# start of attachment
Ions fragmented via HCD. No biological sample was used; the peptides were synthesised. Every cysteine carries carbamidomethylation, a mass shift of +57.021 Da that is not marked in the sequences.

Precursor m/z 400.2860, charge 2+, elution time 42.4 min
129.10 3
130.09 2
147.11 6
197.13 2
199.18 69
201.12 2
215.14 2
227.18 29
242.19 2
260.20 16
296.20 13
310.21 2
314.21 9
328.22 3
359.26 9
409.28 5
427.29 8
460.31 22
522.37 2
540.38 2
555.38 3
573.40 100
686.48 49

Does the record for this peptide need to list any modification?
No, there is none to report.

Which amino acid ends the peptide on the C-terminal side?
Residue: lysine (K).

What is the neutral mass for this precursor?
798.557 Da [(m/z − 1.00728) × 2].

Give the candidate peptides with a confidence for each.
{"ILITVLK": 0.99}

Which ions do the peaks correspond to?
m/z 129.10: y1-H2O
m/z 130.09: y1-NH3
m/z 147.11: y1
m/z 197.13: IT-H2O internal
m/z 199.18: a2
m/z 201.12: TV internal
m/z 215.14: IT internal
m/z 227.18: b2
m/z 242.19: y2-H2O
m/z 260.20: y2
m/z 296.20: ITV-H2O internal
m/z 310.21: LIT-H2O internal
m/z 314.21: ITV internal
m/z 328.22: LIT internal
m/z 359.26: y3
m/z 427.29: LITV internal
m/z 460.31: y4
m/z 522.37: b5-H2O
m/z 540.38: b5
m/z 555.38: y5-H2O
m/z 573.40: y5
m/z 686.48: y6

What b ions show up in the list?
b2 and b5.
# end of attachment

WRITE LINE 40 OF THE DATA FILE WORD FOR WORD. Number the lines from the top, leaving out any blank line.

m/z 201.12: TV internal